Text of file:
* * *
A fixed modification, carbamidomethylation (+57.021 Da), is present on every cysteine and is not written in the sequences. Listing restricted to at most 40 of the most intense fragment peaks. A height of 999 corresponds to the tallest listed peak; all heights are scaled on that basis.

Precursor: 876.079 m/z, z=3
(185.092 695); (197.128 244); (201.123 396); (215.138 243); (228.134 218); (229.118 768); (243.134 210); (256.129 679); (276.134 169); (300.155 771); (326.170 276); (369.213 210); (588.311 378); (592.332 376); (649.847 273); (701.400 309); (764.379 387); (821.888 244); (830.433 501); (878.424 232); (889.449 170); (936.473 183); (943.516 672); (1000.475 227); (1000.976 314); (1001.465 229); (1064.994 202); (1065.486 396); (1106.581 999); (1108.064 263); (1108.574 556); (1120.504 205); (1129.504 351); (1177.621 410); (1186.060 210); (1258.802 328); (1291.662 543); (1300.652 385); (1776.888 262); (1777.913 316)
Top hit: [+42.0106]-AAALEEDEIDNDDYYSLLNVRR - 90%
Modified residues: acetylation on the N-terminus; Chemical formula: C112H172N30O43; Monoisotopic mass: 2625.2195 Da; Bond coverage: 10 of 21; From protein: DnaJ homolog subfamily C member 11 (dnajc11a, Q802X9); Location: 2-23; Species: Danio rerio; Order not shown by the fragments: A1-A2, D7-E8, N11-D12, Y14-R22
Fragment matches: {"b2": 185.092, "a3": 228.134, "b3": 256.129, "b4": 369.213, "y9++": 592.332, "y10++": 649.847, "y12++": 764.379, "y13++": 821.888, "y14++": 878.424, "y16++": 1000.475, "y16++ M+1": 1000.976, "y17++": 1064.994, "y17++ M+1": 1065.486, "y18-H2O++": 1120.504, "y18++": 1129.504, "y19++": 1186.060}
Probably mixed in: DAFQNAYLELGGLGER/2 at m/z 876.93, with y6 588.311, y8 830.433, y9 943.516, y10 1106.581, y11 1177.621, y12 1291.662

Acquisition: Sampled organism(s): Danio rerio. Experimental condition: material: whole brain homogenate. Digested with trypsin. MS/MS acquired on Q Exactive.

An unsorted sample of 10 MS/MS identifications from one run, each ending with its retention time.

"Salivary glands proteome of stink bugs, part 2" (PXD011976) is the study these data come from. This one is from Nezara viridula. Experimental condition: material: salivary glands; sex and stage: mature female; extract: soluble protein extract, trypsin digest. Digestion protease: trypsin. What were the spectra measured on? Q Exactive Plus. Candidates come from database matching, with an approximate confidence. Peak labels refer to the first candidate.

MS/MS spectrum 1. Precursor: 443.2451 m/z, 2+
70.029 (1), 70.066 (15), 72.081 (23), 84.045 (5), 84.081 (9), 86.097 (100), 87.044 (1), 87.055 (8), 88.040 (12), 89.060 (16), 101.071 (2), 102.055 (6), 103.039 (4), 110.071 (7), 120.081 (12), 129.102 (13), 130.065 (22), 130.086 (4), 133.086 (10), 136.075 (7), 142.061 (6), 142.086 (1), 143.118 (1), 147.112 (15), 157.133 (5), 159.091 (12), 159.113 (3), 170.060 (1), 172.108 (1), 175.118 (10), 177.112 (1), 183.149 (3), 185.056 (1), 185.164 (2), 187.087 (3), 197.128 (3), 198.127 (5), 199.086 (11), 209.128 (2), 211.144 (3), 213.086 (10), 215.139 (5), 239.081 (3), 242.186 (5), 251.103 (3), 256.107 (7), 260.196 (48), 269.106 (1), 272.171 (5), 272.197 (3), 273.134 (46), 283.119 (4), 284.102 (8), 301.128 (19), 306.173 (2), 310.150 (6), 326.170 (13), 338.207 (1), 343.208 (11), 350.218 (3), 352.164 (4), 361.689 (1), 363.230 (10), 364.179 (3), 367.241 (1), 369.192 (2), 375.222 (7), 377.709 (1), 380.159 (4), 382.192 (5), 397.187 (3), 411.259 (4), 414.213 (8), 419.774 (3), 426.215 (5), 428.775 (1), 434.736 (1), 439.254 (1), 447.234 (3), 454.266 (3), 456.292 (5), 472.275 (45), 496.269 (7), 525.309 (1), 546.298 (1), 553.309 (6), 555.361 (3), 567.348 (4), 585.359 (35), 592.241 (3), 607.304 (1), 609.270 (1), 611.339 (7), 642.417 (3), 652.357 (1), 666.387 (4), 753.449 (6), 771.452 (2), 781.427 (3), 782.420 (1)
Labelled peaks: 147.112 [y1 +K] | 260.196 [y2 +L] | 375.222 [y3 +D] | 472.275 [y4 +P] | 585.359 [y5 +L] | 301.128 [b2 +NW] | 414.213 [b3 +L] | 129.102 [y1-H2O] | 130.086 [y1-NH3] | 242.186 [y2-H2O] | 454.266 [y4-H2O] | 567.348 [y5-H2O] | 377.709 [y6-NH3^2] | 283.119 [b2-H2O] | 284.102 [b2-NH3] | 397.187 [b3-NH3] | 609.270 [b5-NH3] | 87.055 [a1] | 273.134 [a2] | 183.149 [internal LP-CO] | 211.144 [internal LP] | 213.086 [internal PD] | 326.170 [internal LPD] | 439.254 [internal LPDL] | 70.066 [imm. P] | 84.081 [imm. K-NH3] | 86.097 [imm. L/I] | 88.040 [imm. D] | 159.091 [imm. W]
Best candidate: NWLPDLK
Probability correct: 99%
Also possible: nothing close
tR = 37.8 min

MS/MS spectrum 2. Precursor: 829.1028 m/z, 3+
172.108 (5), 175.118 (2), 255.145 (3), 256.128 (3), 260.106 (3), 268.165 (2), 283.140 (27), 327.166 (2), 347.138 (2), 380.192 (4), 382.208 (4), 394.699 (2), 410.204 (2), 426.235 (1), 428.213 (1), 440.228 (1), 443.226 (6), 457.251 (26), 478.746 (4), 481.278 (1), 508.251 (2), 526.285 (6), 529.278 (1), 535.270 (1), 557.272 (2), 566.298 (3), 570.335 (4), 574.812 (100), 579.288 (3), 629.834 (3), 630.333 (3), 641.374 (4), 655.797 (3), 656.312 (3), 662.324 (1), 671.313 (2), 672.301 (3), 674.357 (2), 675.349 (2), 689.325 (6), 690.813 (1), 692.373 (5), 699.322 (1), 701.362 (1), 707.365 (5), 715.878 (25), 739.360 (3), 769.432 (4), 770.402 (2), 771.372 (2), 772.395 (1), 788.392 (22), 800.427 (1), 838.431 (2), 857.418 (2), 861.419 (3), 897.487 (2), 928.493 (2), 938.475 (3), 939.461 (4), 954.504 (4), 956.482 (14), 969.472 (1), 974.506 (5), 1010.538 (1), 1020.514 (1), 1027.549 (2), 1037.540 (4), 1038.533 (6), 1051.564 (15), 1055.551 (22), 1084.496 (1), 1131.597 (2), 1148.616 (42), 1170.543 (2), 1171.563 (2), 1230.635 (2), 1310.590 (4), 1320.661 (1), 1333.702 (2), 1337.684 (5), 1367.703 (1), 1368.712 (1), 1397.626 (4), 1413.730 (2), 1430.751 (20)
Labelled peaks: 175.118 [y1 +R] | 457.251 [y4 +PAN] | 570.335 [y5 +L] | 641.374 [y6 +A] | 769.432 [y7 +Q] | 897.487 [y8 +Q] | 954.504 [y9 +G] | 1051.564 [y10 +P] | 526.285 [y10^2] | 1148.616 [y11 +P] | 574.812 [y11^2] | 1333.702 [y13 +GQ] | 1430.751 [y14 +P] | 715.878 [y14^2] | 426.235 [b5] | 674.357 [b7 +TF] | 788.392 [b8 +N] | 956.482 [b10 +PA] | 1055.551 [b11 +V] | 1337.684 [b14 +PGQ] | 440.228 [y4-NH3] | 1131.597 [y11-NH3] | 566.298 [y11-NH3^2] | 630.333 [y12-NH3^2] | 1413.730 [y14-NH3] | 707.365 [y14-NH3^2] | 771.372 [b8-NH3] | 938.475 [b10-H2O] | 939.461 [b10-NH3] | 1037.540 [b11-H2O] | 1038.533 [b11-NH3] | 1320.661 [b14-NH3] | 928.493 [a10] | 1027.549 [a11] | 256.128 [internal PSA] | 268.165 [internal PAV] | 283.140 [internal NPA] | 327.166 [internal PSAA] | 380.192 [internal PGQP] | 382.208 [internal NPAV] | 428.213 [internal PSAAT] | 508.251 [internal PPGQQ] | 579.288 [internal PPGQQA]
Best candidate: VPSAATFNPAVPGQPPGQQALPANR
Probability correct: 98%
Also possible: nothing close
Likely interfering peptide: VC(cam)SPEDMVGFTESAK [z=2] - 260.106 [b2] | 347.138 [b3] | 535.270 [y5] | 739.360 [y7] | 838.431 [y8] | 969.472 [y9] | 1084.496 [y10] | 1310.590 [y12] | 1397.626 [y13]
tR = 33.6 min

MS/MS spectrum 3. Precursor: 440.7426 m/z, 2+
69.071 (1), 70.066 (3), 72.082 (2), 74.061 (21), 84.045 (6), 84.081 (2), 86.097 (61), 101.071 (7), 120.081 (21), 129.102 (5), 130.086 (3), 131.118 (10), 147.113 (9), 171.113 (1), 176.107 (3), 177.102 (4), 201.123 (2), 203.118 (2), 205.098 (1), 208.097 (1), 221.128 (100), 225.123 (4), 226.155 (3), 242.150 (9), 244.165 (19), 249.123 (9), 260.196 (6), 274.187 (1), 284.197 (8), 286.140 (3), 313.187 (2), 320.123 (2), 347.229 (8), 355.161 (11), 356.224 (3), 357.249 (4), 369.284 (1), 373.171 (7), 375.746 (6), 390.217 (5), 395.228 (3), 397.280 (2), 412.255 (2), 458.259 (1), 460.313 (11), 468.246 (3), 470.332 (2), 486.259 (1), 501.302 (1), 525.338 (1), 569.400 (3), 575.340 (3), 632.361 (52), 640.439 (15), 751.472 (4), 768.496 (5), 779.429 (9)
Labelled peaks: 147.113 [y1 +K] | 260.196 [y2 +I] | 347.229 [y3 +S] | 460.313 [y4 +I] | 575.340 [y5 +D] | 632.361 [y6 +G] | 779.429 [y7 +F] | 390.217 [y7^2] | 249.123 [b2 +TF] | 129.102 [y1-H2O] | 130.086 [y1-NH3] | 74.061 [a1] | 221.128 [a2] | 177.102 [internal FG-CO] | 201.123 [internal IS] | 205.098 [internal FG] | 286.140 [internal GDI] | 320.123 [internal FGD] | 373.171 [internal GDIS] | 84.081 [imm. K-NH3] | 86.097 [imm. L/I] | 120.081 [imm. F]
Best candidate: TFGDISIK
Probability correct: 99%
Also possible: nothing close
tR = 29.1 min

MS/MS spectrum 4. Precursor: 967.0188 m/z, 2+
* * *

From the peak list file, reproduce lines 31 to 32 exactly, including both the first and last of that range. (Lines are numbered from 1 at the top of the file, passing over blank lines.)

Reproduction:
Also possible: nothing close
tR = 29.1 min